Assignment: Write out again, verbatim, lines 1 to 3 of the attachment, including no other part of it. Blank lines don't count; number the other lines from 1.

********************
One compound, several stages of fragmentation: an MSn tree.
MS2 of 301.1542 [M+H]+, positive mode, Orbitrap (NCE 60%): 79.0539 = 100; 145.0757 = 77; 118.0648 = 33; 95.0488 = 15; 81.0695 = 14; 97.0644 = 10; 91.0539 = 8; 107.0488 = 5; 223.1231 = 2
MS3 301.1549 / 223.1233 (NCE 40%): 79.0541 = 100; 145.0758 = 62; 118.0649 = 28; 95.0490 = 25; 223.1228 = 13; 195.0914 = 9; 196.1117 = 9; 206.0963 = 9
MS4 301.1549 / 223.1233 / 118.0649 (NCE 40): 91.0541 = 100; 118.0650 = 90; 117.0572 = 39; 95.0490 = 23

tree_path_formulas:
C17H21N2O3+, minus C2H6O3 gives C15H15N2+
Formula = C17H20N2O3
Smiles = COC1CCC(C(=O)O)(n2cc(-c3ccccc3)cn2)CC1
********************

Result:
One compound, several stages of fragmentation: an MSn tree.
MS2 of 301.1542 [M+H]+, positive mode, Orbitrap (NCE 60%): 79.0539 = 100; 145.0757 = 77; 118.0648 = 33; 95.0488 = 15; 81.0695 = 14; 97.0644 = 10; 91.0539 = 8; 107.0488 = 5; 223.1231 = 2
MS3 301.1549 / 223.1233 (NCE 40%): 79.0541 = 100; 145.0758 = 62; 118.0649 = 28; 95.0490 = 25; 223.1228 = 13; 195.0914 = 9; 196.1117 = 9; 206.0963 = 9